Issue 72 2017-09-14
Welcome to another issue of Haskell Weekly! Haskell is a safe, purely functional programming language with a fast, concurrent runtime. This is a weekly summary of what’s going on in its community.
Learning Haskell is a good idea, but you don’t have to do it alone. This repo brings together a number of resources for people who would like to start their own Haskell study groups but aren’t sure how to do it. Included here is advice for publicizing your group, guidelines for participants, a recommended schedule, and other resources.
A couple of weeks ago we’ve quietly released versions 2.0 of both Cabal and
cabal-installafter approximately a year of development. The 2.0 release incorporates more than 1500 commits by 64 different contributors. This post serves as a formal release announcement and describes what’s new and improved in version 2.0.
I’ve been recently developing a Coxswain library that defines row types and implements row unification. I think the Haskell community is hungry for row types, especially records and variants. This wiki page outlines the basic design and intended use of the library, use cases I envision, and my open questions.
This blog post was inspired by some questions around writing efficient Conduit code, so I’ll try to address some of that directly at the end. The concepts, though, are general, and will transfer to not only other streaming libraries, but non-streaming data libraries too.
We switched from RethinkDB and ElasticSearch to Postgres, leaning heavily on Haskell in order to fill in some of the gaps quickly. The project was a success, and we’re very happy with the switch. Haskell has been invaluable for refactoring safely and confidently.
Once we were over the infamous Haskell learning curve, we began looking for functional programming, immutability, and types everywhere! Given that one-third of our code runs in the browser, it is only a matter of time before we make the switch to typed FP for front end development as well. But, which language/framework/library should we use?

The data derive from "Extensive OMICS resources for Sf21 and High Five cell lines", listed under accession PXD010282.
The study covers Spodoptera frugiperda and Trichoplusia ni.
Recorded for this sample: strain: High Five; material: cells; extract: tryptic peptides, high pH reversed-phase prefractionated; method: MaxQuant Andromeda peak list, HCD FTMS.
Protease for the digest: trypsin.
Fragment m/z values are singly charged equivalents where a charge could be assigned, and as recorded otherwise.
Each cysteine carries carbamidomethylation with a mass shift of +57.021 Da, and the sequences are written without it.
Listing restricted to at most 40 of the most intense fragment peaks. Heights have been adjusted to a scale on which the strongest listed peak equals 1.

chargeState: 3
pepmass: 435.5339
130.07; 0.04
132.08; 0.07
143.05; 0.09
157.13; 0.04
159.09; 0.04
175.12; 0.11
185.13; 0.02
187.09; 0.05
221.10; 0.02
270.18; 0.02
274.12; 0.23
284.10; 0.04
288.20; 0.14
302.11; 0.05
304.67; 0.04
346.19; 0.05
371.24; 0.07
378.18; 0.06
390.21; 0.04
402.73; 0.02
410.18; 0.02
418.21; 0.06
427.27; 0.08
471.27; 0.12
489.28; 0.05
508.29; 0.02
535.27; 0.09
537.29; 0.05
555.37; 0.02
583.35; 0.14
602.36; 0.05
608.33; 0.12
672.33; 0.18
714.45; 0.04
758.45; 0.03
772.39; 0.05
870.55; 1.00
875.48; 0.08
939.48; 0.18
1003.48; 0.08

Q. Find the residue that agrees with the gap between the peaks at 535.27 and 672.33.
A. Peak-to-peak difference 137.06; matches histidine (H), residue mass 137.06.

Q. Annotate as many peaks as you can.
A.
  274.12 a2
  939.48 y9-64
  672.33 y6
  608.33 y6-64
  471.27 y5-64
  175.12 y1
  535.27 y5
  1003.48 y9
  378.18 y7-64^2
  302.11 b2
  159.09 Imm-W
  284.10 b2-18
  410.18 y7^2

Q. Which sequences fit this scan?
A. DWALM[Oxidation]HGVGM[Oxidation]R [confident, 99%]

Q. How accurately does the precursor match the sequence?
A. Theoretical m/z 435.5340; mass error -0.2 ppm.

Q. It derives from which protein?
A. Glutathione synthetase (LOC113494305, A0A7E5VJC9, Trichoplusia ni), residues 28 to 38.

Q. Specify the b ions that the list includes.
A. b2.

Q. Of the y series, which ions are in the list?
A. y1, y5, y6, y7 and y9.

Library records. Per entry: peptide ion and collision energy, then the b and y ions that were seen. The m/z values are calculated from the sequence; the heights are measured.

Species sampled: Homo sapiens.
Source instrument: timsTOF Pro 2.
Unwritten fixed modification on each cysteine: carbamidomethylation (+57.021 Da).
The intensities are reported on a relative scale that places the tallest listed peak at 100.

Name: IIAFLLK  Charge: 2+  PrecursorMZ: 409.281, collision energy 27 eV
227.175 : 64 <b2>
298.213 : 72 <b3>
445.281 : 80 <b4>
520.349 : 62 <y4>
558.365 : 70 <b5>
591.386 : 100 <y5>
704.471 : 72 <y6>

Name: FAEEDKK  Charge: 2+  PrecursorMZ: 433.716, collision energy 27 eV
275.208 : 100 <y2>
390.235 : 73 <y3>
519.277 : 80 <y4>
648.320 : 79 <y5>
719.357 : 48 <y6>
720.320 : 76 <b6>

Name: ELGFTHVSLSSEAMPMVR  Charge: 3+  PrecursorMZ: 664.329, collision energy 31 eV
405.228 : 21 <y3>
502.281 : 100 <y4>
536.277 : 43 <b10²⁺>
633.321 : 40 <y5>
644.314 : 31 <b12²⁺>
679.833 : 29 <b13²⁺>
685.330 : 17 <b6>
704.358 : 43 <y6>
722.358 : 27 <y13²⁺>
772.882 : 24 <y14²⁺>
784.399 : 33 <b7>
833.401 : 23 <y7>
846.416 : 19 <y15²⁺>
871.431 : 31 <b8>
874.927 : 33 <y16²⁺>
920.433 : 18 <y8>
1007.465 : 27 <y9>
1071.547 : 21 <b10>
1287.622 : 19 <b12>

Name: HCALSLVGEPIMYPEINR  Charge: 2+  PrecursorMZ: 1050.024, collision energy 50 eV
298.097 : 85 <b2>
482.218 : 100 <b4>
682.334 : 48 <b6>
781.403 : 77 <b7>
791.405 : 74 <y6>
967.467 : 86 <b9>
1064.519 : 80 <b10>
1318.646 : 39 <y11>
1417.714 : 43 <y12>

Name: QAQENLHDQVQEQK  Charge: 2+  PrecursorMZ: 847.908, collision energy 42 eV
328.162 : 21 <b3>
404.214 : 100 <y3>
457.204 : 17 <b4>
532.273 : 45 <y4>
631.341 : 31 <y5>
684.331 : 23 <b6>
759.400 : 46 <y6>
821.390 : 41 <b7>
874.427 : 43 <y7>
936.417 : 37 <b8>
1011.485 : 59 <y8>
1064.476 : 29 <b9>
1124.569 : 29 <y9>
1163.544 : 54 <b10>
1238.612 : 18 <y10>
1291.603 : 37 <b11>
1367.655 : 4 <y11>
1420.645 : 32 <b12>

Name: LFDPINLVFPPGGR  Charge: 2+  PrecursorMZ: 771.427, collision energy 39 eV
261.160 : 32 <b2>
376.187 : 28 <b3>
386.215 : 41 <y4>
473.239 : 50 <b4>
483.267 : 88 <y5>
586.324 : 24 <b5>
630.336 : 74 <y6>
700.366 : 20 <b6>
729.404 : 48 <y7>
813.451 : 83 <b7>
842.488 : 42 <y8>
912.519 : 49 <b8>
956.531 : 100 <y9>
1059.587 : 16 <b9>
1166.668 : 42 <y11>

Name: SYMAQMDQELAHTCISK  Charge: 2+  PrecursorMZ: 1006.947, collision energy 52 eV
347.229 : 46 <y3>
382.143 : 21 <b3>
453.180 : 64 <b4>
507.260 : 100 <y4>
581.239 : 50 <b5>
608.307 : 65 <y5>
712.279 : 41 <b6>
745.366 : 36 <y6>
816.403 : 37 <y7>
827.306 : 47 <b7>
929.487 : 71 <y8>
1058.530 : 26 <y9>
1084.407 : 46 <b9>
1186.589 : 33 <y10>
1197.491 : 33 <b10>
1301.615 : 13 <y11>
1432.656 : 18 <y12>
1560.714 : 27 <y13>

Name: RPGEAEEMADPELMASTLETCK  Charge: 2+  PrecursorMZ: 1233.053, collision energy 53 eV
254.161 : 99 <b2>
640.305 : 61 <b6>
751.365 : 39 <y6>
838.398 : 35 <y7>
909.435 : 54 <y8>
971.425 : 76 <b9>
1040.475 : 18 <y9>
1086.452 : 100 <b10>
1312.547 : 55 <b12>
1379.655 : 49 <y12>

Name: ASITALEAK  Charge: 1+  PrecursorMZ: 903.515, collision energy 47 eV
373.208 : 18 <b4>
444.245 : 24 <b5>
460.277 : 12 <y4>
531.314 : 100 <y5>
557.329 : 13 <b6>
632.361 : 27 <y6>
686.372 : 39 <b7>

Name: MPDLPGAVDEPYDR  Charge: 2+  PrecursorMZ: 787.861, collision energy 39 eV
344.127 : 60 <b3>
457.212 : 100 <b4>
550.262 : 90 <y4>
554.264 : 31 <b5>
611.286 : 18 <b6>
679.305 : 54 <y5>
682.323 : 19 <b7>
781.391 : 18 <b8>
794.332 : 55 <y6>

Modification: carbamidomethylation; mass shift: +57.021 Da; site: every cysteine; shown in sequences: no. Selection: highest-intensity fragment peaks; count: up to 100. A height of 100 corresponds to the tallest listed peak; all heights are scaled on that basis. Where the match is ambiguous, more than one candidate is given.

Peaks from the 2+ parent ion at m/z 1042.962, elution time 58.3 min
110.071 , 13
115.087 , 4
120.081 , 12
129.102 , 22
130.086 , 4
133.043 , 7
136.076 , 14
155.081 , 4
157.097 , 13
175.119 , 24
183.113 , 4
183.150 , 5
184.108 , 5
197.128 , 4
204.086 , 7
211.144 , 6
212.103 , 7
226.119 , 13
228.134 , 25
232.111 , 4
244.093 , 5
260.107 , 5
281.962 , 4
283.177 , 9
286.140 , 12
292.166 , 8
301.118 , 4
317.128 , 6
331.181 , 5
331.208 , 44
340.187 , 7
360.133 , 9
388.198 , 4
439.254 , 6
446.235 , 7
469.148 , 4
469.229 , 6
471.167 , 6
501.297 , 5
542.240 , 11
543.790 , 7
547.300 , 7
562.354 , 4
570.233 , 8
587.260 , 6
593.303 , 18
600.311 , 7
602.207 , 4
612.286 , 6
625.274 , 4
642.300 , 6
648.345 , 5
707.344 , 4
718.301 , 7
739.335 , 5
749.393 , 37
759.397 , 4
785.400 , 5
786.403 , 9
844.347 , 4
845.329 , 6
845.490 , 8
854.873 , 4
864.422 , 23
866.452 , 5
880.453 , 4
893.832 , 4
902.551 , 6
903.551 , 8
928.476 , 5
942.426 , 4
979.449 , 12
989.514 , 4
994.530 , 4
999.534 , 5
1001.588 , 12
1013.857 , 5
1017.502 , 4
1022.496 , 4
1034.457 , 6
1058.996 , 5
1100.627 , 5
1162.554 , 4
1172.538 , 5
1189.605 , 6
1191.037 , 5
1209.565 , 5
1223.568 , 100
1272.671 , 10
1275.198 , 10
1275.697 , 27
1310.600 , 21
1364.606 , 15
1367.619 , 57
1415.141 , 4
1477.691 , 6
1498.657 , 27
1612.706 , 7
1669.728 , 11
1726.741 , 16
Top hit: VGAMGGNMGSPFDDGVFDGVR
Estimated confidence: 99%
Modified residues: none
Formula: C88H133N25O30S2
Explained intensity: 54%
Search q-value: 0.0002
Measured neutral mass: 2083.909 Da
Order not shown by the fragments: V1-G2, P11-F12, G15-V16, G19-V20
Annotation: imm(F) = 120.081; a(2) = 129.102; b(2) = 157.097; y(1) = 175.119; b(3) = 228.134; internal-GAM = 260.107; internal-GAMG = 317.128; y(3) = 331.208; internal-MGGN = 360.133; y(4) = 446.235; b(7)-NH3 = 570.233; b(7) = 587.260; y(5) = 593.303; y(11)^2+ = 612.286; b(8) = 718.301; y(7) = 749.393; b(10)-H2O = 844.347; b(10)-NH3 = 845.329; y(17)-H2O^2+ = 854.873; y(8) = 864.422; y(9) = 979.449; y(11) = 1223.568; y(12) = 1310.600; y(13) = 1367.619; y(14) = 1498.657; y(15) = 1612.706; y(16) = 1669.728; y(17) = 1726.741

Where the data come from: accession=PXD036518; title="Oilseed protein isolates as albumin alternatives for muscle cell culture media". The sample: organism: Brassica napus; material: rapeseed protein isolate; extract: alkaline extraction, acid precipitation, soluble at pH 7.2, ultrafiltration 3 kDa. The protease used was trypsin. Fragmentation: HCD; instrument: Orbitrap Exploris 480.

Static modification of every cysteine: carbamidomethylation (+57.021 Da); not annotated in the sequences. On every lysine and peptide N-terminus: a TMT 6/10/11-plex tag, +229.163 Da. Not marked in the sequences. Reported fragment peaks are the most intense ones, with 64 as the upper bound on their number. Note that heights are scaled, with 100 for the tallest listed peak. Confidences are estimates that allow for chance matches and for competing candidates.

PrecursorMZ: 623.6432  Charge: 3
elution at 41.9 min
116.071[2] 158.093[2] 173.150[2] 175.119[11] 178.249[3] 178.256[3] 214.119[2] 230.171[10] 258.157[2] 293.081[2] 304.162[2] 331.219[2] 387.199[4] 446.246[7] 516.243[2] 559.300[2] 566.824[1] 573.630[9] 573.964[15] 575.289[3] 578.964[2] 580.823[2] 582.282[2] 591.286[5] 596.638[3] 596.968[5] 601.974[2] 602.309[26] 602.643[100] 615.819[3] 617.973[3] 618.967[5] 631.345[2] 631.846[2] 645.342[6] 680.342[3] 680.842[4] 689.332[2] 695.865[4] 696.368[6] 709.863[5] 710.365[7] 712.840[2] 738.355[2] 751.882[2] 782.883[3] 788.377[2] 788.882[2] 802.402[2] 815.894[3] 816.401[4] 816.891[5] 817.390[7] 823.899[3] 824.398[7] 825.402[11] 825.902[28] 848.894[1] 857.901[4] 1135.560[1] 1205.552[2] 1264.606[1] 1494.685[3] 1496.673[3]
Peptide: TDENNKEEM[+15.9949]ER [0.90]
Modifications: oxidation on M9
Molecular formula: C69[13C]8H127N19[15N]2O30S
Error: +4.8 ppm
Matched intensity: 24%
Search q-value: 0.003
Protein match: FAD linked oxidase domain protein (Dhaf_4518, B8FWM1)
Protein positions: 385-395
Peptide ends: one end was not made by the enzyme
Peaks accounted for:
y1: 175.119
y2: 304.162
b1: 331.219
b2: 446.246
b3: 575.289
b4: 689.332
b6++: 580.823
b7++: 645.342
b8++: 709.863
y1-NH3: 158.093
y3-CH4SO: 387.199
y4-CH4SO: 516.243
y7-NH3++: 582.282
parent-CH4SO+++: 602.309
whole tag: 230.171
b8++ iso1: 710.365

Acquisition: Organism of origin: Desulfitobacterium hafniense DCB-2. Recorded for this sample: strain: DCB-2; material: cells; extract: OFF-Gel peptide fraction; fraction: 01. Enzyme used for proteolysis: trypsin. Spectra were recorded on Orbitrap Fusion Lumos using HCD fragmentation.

Yesterday, at the Haskell Implementers Workshop 2017 in Oxford, I gave a lightning talk titled “syntactic musings”, where I presented three possibly useful syntactic features that one might want to add to a language like Haskell.
I’m very proud to announce Squeal, a new database library for Haskell. Squeal is the culmination of my Haskell experience for the last 4 years. It’s been a fun road and I’ve learned so much from so many friends and strangers in the community. So Squeal is dedicated to them.
What I’m going to talk about here is an alternative which provides most of the benefits with a very low barrier to entry: splitting up IO into granular monad type classes.
Time flies! The Haskell Summer of Code is over, and this is my first and last status update. Last in the HSoC, but not in the project, as you’ll see. My goal was to bring
new-buildto a usable state, to eventually replace the old commands.
Sadly we aren’t currently aware of any Haskell job openings. Are you looking to hire a Haskell developer? If so, consider advertising with us!
- A fully functional, fully functional webapp
- A media player in FLTKHS
- Debugging types: A stream of thought
- Deep learning and deep types: Tensor flow and dependent types
- Differentiating functional programs
- Exemplary Read World backend API built with Scotty
- Firefly: A dead simple HTTP framework
- Functional Geekery Episode 107: Julie Moronuki
- Improving on Vi Improved
- Monoids: What they are, why they are useful, and what they teach us about software
- neovim-ghci: Interactive Haskell development using GHCi in Neovim
- PureScript News: Issue 1
- Type of HTML: High performance, type safe HTML generation
Package of the week
This week’s package of the week is thank-you-stars, a command-line utility for starring the GitHub repositories of your dependencies.
Call for participation
- elm-repl: Command to “clean” the REPL output
- eta: Improve code for
get*()series of methods for data constructors
- purescript: Default method implementations
- September 18: Vancouver’s Haskell Workshop